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5. Issues Today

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5.1 Introduction

Government participants and service providers outlined many of the challenges and issues they face today, in attempting to use and develop a communications infrastructure that can properly serve the Arctic.

This chapter of the Assessment attempts to identify and explain the communication issues across the three territories. An analysis provides detailed background that leads to the corresponding recommendations outlined in Chapter 9.

To put the specific Arctic issues in context, there are three fundamental challenges that weave their way through the nine issues outlined in this chapter.

Overall Result: Inadequate communication services in the Arctic […]

This graph shows the different communication issues suffered by government departments delivering government services in the Arctic using the existing infrastructure. The graph displays the percentage of those surveyed who experienced the following communication issues, from greatest percentage to least: bandwidth Shortage, cost, power outages, network outages, latency, lack of options from service providers, lack of user knowledge, IT personel shortage, old equipment, geographic coverage, new/additional infrastructure needed, capacity management of data (prioritization), interoperability, application not supported by network, security (protocol limits access to comms), and other. The overall trend shows Bandwidth Shortage is the most common issue, experienced by nearly 90% of those surveyed.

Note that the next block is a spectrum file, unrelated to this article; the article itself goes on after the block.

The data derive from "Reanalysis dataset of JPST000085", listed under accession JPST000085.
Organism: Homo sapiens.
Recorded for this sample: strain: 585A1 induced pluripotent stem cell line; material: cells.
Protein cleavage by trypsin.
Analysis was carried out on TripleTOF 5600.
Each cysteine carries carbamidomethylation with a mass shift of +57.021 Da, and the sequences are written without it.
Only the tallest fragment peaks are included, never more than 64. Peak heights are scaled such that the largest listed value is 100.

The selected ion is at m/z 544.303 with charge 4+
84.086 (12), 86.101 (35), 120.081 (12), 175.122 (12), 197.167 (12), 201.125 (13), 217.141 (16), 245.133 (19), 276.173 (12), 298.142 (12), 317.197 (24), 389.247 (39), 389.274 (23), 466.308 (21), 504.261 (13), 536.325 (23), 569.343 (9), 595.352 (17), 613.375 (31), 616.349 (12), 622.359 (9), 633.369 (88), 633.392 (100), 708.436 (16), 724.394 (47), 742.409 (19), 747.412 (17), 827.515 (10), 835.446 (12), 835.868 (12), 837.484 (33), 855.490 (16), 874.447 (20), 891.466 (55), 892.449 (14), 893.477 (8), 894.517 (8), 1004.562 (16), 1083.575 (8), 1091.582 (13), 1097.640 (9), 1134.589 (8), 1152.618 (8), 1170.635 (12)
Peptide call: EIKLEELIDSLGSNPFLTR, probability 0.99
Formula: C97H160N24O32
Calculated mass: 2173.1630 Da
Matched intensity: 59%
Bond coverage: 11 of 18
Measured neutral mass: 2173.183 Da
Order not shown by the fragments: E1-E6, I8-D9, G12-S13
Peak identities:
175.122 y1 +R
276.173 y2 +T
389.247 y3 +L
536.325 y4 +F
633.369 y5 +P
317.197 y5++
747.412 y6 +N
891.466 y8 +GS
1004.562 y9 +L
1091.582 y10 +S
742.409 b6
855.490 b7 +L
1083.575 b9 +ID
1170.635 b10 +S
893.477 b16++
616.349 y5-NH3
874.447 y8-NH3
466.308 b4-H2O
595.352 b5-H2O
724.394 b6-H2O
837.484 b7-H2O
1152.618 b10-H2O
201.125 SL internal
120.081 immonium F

5.2 Communication Issues Identified by NCIS-WG

The NCIS-WG originally identified some of the key communication issues facing government departments attempting to use the infrastructure in delivering government services in the Arctic.

In a detailed questionnaire conducted as part of this Assessment, over 100 government program managers answered, providing quantitative data from a wide range of respondents that supported the issues identified by NCIS-WG members in 2010 […]

"To meet HRSDC requirements, we currently need 10 to 30 MB capacity, and we can foresee the future requirements for 100 MB into Whitehorse. Without facing prohibitive costs or contracting limitations, we can only procure a 1.5 MB line through our current vehicle. The HRSDC staff and the people they serve in Yukon are left out. We can't really support the staff properly."Louis Varin, Human Resources and Skills Development Canada, Government of Canada

5.3 No service parity